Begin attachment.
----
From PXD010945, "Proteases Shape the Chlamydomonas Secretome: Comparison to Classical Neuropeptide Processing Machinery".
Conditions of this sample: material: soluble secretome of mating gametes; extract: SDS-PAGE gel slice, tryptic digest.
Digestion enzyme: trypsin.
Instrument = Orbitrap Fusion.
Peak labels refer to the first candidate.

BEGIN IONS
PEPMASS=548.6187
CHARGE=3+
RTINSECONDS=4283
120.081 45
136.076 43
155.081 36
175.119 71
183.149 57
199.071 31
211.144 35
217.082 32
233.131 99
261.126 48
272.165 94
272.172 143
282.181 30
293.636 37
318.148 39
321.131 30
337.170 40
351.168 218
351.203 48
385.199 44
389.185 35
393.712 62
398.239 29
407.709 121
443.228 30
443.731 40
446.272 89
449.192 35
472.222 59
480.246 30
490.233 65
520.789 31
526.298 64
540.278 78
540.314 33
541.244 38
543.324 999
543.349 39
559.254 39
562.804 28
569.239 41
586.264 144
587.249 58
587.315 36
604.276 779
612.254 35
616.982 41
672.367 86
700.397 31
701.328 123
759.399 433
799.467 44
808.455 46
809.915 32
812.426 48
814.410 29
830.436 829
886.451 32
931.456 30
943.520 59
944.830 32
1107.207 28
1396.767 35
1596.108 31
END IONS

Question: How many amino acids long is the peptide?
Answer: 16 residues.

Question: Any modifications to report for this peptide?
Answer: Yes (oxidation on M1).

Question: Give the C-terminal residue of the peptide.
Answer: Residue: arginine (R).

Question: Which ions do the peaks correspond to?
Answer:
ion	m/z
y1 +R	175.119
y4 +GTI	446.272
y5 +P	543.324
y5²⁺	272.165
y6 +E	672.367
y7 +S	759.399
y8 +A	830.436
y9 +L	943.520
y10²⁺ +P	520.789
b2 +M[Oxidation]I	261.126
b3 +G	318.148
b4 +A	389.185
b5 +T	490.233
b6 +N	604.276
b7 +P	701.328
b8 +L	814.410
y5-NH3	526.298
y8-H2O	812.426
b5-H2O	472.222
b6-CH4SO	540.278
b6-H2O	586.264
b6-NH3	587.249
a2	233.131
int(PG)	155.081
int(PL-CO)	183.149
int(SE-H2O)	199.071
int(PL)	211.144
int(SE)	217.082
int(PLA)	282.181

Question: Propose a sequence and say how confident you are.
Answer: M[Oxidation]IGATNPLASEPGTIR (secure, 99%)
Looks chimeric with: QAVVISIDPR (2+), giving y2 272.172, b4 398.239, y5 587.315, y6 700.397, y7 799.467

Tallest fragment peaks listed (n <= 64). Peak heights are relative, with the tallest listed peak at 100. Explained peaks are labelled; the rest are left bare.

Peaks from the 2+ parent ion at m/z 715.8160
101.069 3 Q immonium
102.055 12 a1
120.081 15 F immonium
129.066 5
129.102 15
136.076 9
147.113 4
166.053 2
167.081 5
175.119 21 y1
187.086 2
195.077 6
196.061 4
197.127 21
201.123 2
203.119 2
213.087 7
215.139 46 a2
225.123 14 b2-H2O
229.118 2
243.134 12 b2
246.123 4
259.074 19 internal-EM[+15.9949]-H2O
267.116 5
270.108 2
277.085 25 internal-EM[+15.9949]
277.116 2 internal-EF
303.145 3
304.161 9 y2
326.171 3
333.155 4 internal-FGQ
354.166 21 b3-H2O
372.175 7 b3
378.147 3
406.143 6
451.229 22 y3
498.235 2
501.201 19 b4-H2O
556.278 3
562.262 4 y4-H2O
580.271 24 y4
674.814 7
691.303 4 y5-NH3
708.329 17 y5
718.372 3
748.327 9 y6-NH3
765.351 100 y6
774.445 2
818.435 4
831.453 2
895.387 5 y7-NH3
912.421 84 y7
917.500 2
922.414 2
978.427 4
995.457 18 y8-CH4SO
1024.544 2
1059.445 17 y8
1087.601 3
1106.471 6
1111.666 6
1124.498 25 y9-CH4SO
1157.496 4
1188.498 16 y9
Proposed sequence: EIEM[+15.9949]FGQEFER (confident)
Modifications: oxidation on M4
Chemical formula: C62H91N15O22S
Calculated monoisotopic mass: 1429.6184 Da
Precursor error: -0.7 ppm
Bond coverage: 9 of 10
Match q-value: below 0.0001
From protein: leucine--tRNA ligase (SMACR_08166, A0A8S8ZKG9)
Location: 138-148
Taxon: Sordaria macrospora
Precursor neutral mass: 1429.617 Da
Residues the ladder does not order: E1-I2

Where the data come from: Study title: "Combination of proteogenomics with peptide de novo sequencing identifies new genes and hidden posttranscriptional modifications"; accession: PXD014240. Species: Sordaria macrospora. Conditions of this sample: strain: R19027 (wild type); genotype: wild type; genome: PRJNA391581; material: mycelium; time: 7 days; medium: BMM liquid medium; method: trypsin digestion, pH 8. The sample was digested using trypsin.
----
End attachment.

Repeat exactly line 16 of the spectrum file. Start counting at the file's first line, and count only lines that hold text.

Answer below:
211.144 35